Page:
Monday, July 18, 2011

Possibilianism and Transcending the Boundaries of Belief and Disbelief

Neuroscientist / author David Eagleman, who created Possibilianism,  is one of the most interesting thinkers of our time. His book Sum: forty tales from the afterlives, is one of my favourite novels (although to call it a novel, i.e. a work of complete fiction, isn't quite accurate).

Here is the engaging Eagleman explaining Possibilianism in twenty minutes:

Three quotes from Eagleman in his lecture that pretty much sum up the way I look at both science and religion.

After you walk the pier of everything we know in science, at some point you reach the end of the pier. And beyond the pier is everything that we don't know; it's all of the uncharted waters, the deep mysteries that we don't have insight into yet. That's the real lesson that you get from science - it's about the vastness of our ignorance.

Science is really about the creativity of making up new hypotheses. Part of the scientific temperment is the tolerance for holding multiple hypotheses in mind at the same time. Now, what we actually do is we make up new stories in the laboratory every day, and then we go and we seek evidence. We gather evidence to weigh in favour of some stories over others. But it's often the case that some questions are too far out right now. They're beyond the toolbox of science, and as a result we're unable to gather evidence for them. And in that situation it's okay. Science is comfortable holding multiple hypotheses on the table. That ambiguity is accepted as part of the relationship we have with Mother Nature. It's part of the vast mysteries around us. We have to have that ambiguity.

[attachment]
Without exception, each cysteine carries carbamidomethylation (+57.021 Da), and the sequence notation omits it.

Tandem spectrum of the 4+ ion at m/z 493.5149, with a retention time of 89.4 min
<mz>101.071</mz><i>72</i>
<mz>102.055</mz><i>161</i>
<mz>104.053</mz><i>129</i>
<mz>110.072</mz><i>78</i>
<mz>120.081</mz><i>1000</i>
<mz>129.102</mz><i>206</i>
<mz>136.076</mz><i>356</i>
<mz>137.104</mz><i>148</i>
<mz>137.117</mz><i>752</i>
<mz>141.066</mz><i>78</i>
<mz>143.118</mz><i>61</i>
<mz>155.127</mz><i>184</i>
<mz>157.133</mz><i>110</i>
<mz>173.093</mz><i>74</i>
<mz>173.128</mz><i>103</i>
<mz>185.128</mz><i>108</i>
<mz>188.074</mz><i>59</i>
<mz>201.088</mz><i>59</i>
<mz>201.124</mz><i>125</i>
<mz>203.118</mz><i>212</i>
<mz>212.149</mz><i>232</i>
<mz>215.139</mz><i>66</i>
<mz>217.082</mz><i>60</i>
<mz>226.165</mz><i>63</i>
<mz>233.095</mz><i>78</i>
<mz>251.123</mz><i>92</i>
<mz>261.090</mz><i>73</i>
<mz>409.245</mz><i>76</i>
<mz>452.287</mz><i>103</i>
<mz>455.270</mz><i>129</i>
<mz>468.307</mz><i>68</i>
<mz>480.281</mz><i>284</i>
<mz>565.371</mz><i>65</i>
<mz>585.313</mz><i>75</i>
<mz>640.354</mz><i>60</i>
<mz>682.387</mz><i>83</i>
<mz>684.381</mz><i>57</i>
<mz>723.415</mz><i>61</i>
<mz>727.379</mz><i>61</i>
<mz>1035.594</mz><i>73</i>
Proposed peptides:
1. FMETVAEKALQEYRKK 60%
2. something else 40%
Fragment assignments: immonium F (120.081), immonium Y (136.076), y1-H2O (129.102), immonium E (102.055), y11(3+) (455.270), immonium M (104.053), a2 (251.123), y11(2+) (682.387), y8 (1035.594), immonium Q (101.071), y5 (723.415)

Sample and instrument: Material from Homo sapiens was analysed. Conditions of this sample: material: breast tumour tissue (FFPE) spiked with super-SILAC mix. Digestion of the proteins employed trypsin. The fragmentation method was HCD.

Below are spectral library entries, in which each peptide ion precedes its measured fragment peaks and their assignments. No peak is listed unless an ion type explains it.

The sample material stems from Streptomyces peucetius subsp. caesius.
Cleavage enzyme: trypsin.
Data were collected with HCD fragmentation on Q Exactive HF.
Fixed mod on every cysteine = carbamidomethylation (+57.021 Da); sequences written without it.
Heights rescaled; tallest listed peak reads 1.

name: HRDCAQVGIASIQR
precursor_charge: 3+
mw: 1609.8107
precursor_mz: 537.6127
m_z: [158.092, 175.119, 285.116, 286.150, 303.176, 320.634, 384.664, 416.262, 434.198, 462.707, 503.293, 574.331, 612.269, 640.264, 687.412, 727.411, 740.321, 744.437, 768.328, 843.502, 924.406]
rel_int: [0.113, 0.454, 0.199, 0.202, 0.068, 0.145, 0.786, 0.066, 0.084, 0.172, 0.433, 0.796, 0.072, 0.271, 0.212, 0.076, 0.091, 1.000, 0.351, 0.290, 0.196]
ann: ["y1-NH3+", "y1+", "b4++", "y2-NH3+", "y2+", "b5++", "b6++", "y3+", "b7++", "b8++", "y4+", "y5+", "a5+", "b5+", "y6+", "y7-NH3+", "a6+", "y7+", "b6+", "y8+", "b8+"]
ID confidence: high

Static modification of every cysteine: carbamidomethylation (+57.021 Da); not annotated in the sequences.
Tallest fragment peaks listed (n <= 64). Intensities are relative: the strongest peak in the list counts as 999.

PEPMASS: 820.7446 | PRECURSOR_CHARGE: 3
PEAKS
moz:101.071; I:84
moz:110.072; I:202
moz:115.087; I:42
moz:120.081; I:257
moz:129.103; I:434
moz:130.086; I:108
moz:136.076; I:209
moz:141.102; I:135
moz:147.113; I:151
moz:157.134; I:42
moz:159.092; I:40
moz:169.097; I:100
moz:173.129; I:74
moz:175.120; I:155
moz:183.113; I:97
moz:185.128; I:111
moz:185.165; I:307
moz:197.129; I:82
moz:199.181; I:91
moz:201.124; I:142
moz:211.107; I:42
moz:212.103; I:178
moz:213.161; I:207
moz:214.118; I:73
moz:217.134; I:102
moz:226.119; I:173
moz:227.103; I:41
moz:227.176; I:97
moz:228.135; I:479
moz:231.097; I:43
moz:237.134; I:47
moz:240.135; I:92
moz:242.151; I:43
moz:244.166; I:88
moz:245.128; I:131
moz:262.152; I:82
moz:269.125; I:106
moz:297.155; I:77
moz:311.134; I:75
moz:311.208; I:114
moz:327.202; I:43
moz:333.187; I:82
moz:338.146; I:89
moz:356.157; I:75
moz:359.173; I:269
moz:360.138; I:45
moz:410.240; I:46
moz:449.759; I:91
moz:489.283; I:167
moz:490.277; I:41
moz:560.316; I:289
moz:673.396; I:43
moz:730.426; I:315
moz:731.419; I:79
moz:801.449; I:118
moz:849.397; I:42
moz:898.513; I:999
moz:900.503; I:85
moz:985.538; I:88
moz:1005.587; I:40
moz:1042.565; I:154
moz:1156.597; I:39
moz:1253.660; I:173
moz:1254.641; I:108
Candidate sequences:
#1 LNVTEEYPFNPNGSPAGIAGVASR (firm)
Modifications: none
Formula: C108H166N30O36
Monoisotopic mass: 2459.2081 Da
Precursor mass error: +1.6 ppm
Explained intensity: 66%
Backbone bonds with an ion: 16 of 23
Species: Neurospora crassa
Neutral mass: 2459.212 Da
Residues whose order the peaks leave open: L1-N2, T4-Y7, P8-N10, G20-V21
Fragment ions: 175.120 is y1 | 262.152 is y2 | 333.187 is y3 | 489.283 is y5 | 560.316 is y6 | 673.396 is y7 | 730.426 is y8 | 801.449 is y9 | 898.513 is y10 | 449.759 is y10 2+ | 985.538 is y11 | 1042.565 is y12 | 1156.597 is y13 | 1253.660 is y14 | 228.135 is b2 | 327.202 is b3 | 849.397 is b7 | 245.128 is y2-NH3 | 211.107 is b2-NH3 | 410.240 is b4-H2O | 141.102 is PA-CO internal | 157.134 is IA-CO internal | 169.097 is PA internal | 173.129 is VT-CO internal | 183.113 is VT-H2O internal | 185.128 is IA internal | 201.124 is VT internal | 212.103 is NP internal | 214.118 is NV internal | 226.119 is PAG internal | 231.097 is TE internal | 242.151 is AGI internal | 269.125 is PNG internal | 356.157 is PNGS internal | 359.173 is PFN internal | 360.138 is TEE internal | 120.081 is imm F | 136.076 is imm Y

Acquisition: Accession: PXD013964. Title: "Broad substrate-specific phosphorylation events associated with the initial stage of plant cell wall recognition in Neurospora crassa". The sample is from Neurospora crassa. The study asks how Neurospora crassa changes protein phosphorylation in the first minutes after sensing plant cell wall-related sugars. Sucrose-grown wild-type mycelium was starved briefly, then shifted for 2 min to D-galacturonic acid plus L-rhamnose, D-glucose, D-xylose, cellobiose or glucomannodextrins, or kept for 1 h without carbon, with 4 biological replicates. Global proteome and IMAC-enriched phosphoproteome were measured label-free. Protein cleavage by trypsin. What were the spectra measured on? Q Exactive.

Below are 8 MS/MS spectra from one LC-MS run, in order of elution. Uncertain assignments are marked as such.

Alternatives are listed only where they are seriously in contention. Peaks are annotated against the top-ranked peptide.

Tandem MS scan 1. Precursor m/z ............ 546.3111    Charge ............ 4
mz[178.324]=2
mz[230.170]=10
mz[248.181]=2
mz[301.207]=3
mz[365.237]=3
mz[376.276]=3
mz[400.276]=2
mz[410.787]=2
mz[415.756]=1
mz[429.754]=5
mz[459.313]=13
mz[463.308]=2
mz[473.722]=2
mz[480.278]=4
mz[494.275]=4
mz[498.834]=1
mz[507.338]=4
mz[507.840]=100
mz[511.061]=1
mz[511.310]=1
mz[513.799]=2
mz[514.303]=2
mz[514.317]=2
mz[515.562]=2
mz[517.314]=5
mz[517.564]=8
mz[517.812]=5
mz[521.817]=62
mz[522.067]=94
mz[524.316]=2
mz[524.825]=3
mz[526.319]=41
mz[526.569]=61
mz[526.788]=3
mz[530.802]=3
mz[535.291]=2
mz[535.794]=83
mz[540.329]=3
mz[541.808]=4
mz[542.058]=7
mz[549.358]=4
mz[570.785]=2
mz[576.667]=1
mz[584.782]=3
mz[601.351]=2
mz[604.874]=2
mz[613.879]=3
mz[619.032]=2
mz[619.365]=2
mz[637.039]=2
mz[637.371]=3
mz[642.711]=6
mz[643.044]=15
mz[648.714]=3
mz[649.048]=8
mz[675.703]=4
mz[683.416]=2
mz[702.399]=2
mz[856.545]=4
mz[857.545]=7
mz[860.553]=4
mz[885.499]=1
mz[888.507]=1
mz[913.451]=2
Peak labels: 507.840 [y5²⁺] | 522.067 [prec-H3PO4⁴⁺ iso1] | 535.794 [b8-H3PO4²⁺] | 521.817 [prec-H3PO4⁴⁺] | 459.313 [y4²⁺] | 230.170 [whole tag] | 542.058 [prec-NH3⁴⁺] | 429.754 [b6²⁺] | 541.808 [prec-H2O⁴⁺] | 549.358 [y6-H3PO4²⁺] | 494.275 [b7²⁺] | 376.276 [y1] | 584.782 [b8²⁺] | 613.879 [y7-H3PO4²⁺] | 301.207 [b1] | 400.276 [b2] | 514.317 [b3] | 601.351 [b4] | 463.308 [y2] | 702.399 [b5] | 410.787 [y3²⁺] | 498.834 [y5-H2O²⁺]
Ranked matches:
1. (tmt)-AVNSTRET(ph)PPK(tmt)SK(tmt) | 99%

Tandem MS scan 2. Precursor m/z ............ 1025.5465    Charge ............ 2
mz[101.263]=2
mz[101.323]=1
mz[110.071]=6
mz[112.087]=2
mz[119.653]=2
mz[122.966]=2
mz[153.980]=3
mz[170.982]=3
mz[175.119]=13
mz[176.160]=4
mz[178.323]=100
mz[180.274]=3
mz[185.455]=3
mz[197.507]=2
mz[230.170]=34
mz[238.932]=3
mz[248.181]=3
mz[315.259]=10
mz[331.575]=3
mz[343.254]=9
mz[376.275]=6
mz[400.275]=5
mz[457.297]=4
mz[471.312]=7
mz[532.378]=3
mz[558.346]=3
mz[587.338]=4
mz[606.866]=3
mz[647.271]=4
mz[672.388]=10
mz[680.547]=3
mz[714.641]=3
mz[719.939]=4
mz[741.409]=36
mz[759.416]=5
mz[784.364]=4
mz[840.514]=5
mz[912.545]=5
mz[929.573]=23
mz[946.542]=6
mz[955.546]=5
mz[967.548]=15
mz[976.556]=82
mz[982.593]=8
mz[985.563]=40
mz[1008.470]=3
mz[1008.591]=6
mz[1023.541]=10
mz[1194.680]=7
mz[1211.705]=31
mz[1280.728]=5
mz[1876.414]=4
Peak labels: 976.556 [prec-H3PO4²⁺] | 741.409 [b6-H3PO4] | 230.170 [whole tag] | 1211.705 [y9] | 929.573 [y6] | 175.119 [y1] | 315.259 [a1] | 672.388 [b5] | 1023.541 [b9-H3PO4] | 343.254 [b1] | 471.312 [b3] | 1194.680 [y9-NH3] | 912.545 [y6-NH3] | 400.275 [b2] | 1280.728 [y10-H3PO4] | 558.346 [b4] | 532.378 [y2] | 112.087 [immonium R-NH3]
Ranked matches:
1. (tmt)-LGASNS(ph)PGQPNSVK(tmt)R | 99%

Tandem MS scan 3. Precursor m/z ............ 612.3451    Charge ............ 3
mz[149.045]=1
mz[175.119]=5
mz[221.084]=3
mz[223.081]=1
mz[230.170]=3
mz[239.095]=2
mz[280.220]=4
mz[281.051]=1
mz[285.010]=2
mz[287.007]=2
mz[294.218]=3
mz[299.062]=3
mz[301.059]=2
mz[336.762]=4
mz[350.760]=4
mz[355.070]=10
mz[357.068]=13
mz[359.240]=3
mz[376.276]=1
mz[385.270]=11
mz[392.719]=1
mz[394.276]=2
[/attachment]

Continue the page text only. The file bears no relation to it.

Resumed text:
And finally:

This is not just a plea for simple-openmindedness, but for an active exploration of new ideas... Look around the strange world you're in, and see if you can live a life that is free from dogma, and full of awe and wonder, and see if you can celebrate possibility, and praise uncertainty.
Fascinating and thought-provoking stuff, and an example of the kind of thinking that transcends the boundaries imposed by those who insist we should simply believe or disbelieve in something.

Paul Kimball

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